Raspberry Pi experimentation continues! I splurged on the SmartiPi Touch 2 case to go with the official touchscreen display and camera module in an effort to build a portable PC with my Raspberry Pi 4. I could just buy a laptop or tablet, of course, but this is way more fun!
This particular case has some pros and cons. Once I found the online instructions, installation wasn't too bad. I got it to work on the first attempt, so I consider that a win. I am still dabbling in the configuration settings to use more of the touchscreen features, but I wanted it mainly as a monitor anyway. It includes three plates for the camera side. One is solid, one has a simple camera lens hole, and the third one I installed has studs for LEGO bricks. I have no idea why they included the others, to be honest.
I like the way this case is designed to allow the use of a HAT (Hardware Attached on Top) instead of linking to the monitor as a HAT like the default design indicates. It has covers for a solid back or a fan mount if no HAT is used on the Pi inside. There were cables to split a single power cable to the screen and Pi, one with two micro USB ends for the Pi 2 or 3, and one with a USB-C plug on one tail for the Pi 4. All told, it's reasonably versatile.
So far, my only complaint is the way the micro USB card is buried inside. One would need to boot via USB to play with alternative OS setups as I intend, or else almost completely disassemble the system.
Or just buy another Pi. Let's be honest, that's a viable option. And I still have the 3D-printed monitor mount that is now unoccupied.
The keyboard and mouse were purchased specifically for the Raspberry Pi. I wanted a slim, compact wireless option that used one USB receiver for wireless connection. I considered some options from Logitech, because their mice have been my usual budget-friendly but decent-quality choice. However, I went with this keyboard and mouse combo instead. I had no idea how well Linux would like the oddball peripherals, but it linked almost instantly. Security and durability are unknown, but it works fine so far.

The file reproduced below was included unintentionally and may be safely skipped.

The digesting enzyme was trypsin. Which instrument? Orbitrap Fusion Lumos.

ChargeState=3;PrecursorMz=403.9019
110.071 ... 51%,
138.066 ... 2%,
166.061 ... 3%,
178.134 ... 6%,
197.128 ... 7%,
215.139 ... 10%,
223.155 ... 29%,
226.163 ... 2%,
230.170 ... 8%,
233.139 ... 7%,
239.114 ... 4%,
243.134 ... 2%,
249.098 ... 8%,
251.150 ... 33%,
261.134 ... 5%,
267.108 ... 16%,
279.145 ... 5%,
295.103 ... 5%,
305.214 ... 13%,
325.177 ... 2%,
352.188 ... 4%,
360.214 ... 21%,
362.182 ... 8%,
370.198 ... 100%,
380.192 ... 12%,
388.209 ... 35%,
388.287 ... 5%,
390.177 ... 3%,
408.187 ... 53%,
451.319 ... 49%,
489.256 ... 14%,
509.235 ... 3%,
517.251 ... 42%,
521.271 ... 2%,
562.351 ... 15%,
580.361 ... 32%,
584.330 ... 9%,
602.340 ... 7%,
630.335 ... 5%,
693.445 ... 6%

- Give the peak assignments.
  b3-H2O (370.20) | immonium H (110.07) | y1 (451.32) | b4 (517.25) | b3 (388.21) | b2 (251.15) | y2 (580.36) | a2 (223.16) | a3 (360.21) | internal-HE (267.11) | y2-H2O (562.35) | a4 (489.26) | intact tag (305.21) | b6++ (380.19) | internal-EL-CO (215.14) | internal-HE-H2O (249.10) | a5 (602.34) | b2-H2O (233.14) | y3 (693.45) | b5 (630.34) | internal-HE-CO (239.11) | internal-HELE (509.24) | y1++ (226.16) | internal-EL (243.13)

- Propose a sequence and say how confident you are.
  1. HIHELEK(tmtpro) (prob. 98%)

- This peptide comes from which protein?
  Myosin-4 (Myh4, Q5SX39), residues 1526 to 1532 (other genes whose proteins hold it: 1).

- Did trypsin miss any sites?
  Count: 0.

It feels like a laptop keyboard on a thin metal plate, but since that is what it is, I am not surprised. Ergonomics are nothing special. In fact, the keyboard has no ergonomic consideration whatsoever. But it is working well enough to type this right now. The mouse is also quite basic. It's a lot flatter overall than the Logitech I had been using to test the system before, though, so portability is promising.
I also like the way both use USB to charge internal batteries, but this makes me leery of long-term reliability. Two of my Logitech mice have died due to wear and tear. Gaming and drafting are both hard on the mouse button switches. The rest are still going strong, and despite heavy use, only needed new batteries a couple times per year. We'll see how these go on the long haul.
The speakers are an old set I got on clearance at some office supply store a long time ago. They work. Nothing fancy.
I have tested this as a tabletop gaming tool. I have my digital module open and take notes in the notepad. More screen real estate would be handy, but this takes up very little tabletop real estate, especially since I don't need the speakers there. It fits behind my game master screen nicely, too.
Honestly, this gizmo will definitely end up costing me more than a tablet or entry-level laptop in the end, but then again, those products don't offer themselves as open-source hobby tools. They're just consumer electronics designed to be disposable. And these days, how am I supposed to trust Microsoft, Google, and Apple, anyway? This is something I can use indefinitely, reconfigure to suit my whims, and experiment to my heart's content. Updates and code changes are on my terms. And that is all good news to me.
Just one question for my readers, though: Can you recommend a good battery pack to make this thing truly mobile?